Earth in Space - Unit 1.1 - 1.4

Joseph Jones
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What are stars? A star is a luminous ball of gas, mostly hydrogen and helium, held together by its own gravity. Nuclear fusion reactions in its core support the star against gravity and produce photons and heat, as well as small amounts of heavier elements. The Sun is the closest star to Earth.
What is the closest star to our sun? Alpha Centauri A (Alpha Centurai A and B are 2 stars that orbit eachother this is known as a binary system it is the closest binary system to our solar system)
What happens when a star runs out of fuel? The core finally cools into a white dwarf, then a black dwarf. This is what happens when a normal-sized star dies. If a really huge star dies, it has so much mass that after the helium is used up, it still has enough carbon to fuse it into heavy elements like iron. When the core turns to iron, it no longer burns. Some stars that are large enough naturally end their lives by exploding in a supernova. Throughout their lives, stars are fighting against the crushing force of their own gravity. Inside, nuclear reactions fuse together smaller elements, like hydrogen, to create bigger ones and release energy.
Phases of the moon
How did the moon form? The moon was formed ~4.5 billion years ago, about 30–50 million years after the origin of the Solar System, out of debris thrown into orbit by a massive collision between a smaller proto-Earth and another planetoid, about the size of Mars
Why is the moon important? Perhaps the most important effect of the Moon is the way it stabilizes our rotation. When the Earth rotates it wobbles slightly back and forth on its axis. It's like a top, which doesn't simply spin in a vertical position on a table or the floor. But without the Moon we'd be wobbling much more.
What is a galaxy? a system of millions or billions of stars, together with gas and dust, held together by gravitational attraction.
Types of galaxies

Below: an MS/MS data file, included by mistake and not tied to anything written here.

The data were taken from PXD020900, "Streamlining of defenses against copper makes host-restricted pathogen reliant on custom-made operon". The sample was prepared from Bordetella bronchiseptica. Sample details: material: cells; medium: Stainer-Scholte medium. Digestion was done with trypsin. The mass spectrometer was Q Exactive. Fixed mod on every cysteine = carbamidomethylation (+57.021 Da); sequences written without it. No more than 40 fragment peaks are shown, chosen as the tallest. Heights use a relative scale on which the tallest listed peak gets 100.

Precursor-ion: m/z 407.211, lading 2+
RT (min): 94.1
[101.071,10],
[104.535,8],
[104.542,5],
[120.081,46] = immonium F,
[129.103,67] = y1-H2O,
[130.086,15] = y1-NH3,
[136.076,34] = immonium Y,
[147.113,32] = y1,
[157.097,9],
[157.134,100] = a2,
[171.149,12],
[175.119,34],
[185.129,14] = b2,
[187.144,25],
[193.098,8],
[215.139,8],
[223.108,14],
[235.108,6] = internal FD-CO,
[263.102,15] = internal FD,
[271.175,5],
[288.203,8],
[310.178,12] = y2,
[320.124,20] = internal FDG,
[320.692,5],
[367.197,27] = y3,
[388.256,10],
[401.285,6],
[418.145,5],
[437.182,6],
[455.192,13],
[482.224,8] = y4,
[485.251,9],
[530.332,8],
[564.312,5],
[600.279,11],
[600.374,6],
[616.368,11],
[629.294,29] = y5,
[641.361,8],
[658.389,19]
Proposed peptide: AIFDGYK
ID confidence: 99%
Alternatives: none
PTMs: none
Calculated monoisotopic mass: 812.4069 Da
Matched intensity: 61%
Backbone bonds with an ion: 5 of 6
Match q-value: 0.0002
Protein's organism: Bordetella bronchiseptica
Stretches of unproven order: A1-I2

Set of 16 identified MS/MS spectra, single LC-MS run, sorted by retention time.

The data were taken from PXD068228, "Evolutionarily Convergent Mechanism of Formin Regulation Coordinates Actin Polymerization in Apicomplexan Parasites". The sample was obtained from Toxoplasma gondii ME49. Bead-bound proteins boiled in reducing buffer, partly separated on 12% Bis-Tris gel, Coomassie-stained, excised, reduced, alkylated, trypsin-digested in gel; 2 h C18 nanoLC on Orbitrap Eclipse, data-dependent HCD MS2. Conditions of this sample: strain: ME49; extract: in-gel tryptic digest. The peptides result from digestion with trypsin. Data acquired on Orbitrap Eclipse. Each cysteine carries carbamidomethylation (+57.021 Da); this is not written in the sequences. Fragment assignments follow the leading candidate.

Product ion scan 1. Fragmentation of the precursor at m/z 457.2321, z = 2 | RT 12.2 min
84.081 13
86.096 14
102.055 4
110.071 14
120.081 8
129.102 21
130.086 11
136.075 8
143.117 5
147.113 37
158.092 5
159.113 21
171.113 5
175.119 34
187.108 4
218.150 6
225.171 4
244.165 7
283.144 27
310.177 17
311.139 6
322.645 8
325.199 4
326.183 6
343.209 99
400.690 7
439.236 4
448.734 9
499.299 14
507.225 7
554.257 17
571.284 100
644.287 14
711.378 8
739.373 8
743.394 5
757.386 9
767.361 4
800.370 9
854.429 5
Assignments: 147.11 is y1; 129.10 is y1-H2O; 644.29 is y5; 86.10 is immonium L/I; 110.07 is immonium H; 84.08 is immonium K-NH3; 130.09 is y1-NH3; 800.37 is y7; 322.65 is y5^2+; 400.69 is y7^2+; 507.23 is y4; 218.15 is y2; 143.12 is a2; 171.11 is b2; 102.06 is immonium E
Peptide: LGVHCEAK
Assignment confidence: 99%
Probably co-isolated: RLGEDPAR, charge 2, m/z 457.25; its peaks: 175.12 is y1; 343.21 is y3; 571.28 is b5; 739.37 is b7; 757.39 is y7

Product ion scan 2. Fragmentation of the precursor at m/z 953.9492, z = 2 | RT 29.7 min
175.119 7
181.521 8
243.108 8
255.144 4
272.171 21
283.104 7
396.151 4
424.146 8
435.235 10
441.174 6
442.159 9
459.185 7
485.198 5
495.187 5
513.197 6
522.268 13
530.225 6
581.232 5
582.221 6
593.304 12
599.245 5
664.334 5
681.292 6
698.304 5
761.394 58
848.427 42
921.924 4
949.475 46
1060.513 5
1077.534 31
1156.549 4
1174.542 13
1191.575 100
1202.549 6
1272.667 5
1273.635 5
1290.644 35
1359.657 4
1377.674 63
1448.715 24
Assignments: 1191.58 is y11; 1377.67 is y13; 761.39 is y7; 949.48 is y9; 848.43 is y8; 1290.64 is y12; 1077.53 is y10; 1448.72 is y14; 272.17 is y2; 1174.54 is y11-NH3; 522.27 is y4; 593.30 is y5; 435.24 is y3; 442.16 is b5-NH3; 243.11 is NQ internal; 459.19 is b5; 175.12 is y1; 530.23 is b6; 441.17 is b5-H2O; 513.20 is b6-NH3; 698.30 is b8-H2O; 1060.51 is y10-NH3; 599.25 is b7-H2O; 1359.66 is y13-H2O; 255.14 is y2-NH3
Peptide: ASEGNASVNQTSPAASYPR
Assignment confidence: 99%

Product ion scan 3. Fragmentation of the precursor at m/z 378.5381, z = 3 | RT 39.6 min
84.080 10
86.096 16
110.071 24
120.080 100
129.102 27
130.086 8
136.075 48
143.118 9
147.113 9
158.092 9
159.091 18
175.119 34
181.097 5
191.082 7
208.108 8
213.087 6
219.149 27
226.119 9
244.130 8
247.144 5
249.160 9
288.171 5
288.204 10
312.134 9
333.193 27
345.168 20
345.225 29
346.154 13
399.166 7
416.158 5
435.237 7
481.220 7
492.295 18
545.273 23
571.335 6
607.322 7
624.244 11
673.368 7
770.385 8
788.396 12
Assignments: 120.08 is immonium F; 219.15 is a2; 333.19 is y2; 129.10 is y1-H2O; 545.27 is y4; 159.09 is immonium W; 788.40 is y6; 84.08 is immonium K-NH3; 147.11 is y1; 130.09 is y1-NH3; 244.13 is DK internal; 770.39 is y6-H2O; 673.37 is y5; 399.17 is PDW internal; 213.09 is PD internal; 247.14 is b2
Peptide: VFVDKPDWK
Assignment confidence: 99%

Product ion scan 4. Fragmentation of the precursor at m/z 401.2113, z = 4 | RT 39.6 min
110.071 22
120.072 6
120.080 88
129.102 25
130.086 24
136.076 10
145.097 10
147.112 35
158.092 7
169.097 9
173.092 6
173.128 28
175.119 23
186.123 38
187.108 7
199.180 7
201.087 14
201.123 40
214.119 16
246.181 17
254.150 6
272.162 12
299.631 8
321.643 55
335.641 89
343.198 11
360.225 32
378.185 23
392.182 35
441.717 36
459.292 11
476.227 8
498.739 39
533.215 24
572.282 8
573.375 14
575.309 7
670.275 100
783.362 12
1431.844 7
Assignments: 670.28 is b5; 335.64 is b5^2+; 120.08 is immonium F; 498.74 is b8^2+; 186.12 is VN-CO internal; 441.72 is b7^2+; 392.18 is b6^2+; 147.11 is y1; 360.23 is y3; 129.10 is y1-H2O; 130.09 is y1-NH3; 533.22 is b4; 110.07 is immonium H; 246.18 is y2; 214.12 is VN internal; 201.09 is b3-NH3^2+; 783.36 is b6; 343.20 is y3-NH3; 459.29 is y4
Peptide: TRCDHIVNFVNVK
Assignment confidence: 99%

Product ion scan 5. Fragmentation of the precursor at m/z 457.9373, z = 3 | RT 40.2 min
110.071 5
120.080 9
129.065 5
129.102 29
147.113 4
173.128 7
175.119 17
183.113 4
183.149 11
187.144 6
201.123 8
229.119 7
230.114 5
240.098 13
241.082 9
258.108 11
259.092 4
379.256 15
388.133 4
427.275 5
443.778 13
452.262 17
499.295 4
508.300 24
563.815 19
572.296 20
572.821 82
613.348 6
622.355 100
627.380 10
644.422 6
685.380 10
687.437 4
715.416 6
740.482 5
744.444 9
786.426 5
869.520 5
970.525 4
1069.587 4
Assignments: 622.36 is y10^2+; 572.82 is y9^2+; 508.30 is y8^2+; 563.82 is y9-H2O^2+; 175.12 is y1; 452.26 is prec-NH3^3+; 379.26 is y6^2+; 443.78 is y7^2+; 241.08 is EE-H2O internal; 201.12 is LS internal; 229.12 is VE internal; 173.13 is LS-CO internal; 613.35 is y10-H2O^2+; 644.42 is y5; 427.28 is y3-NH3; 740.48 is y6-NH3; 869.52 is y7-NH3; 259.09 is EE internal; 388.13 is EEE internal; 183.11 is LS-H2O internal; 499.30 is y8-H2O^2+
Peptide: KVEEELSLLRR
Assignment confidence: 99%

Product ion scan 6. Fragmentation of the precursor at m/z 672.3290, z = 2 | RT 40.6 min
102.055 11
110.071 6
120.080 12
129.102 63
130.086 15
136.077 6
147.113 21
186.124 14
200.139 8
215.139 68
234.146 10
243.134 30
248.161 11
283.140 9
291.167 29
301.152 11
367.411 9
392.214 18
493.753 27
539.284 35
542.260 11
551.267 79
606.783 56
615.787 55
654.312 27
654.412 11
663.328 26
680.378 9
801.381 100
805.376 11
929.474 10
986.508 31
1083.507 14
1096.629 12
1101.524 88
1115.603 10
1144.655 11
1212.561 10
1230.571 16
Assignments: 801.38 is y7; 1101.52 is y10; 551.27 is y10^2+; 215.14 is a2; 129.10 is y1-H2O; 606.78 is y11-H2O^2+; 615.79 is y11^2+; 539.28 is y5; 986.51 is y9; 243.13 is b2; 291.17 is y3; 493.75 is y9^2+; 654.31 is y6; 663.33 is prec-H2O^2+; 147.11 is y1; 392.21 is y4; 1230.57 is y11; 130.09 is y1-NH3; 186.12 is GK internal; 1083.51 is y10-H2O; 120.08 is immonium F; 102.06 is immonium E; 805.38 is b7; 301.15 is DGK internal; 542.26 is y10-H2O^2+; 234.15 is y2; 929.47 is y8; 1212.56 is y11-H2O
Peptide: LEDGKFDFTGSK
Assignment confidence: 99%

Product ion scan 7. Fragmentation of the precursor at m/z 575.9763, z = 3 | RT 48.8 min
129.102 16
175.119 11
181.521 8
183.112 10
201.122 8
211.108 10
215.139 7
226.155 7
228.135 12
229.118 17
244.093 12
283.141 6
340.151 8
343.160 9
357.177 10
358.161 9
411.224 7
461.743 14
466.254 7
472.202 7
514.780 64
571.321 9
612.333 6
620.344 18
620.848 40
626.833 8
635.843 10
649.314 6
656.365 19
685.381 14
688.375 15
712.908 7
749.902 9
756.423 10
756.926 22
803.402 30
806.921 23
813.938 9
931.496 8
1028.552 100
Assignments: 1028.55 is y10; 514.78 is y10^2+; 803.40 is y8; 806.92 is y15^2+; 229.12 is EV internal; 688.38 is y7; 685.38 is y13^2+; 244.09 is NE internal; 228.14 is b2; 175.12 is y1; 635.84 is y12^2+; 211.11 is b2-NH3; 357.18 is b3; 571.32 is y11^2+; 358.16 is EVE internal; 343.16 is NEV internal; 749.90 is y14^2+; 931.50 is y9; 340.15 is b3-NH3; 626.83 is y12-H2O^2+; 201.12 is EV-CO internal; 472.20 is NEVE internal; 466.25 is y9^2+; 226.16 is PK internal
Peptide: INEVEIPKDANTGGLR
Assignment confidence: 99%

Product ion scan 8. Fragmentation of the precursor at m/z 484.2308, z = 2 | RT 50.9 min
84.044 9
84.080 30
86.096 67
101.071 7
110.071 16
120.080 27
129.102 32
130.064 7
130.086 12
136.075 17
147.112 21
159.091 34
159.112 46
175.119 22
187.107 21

What is the Milky Way? The Milky Way is the Galaxy in which we live. It is a spiral shaped galaxy that contains several hundred billion stars, including our Sun. It is about 100,000 light-years across and about 10,000 light-years thick.
What are planets? a celestial body moving in an elliptical orbit round a star.
What is a solar system? A solar system is a star and all of the objects that travel around it — planets, moons, asteroids, comets and meteoroids. Most stars host their own planets, so there are likely tens of billions of other solar systems in the Milky Way galaxy alone.
What are the terrestrial (rocky) planets of our solar system?
What are the Gas Giants of our solar system?
What is a dwarf planet? a celestial body resembling a small planet but lacking certain technical criteria that are required for it to be classed as a planet.
What is the biggest planet in our solar system? Jupiter
What is the smallest planet in our solar system? Mercury
what are satellites? Earth is a satellite because it moves around the sun. The moon is a satellite because it moves around Earth. Earth and the moon are called "natural" satellites. But usually when someone says "satellite," they are talking about a "man-made" satellite.
What are artificial satellites? An artificial satellite is an object that people have made and launched into orbit using rockets. There are currently over a thousand active satellites orbiting the Earth. The size, altitude and design of a satellite depend on its purpose.
What is a meteoroid? A meteor is a meteoroid – or a particle broken off an asteroid or comet orbiting the Sun – that burns up as it enters the Earth's atmosphere, creating the effect of a "shooting star". Meteoroids that reach the Earth's surface without disintegrating are called meteorites.
What is the asteroid belt? The asteroid belt is a region of space between the orbits of Mars and Jupiter where most of the asteroids in our Solar System are found orbiting the Sun. The asteroid belt probably contains millions of asteroids. ... The largest asteroid is called Ceres. It is about one-quarter the size of our moon. It is a dwarf planet.
What is the Kuiper belt? a region of the solar system beyond the orbit of Neptune, believed to contain many comets, asteroids, and other small bodies made largely of ice.
What is a comet? a celestial object consisting of a nucleus of ice and dust and, when near the sun, a ‘tail’ of gas and dust particles pointing away from the sun.